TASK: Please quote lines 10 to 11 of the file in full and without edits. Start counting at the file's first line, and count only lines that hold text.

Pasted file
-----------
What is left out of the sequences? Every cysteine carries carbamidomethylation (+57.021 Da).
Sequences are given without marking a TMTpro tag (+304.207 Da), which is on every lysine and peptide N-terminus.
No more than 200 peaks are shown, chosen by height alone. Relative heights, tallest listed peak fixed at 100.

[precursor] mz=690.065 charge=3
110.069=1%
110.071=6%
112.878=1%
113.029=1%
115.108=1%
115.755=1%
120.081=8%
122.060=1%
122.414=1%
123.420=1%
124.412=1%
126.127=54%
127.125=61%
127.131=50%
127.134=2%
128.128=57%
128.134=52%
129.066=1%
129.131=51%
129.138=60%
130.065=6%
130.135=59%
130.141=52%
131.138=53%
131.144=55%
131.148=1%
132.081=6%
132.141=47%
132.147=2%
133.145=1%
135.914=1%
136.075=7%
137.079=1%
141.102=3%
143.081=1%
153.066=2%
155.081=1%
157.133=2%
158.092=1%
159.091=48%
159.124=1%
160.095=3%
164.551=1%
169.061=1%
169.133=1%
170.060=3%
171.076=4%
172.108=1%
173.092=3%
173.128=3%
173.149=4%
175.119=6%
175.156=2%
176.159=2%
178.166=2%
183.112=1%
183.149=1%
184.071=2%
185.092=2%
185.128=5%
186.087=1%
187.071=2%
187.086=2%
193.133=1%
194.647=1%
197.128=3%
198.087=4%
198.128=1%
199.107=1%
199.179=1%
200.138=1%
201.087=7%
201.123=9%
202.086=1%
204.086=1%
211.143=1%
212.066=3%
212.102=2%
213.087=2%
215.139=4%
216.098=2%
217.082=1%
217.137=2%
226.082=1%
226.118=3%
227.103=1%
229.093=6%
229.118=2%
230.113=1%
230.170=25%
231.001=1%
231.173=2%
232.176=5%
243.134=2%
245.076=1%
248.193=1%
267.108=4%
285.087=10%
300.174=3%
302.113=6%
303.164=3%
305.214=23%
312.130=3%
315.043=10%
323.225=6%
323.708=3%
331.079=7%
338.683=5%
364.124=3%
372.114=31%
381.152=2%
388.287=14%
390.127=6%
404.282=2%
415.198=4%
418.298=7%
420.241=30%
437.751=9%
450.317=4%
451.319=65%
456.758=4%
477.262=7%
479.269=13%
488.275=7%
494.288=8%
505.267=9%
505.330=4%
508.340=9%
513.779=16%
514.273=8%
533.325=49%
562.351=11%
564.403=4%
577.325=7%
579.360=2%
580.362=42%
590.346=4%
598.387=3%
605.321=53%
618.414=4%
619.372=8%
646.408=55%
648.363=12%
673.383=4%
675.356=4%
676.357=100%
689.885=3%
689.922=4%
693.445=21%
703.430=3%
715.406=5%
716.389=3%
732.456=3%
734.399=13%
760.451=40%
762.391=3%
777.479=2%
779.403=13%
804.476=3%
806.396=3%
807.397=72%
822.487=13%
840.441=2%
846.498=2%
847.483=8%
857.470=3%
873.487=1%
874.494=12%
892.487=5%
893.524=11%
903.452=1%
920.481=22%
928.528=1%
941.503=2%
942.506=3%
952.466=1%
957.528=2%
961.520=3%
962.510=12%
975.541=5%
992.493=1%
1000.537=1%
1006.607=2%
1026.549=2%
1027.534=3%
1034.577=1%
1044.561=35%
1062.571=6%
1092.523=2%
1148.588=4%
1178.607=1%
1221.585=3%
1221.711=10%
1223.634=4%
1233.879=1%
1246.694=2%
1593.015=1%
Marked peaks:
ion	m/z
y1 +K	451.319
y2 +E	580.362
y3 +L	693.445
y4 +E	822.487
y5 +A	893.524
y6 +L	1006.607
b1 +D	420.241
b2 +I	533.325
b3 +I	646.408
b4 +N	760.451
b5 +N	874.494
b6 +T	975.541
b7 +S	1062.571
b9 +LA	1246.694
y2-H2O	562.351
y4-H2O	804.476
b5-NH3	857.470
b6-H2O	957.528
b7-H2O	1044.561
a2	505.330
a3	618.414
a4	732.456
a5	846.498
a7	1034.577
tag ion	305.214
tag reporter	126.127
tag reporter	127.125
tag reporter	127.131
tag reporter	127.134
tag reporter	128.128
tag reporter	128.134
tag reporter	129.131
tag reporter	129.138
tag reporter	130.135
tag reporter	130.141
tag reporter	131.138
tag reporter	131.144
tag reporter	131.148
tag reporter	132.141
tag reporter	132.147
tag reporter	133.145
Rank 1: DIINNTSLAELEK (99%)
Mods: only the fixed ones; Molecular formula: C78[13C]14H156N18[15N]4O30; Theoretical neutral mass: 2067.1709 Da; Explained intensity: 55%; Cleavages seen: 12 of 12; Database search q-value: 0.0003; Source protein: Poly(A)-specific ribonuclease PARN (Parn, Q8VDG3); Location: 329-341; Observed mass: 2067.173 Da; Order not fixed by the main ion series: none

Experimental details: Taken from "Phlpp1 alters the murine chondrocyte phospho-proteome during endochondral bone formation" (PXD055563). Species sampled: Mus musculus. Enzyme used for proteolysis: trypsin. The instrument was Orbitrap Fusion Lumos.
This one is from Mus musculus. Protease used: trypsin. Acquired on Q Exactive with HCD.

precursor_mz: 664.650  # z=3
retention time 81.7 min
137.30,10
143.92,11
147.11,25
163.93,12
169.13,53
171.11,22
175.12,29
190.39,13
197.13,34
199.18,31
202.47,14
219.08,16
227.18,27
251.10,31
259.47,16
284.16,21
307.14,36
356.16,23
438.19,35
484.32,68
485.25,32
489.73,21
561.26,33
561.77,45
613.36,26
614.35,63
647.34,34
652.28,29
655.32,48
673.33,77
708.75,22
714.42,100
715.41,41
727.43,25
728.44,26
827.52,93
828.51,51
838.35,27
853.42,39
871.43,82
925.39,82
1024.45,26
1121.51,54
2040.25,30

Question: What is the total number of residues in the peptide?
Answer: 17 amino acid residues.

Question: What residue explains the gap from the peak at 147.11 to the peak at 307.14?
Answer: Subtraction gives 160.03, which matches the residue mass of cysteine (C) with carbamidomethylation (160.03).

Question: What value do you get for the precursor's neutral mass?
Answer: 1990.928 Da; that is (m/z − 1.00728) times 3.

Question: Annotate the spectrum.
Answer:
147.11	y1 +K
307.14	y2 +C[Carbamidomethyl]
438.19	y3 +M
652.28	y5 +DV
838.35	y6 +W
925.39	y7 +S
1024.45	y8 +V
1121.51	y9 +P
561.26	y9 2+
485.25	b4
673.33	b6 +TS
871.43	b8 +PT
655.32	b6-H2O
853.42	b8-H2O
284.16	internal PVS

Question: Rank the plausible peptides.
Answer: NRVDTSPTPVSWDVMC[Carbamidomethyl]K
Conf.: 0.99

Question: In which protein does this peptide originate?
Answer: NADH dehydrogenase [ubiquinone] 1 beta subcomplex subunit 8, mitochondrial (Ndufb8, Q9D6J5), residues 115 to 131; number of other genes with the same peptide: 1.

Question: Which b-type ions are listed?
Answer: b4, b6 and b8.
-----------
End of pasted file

115.755=1%
120.081=8%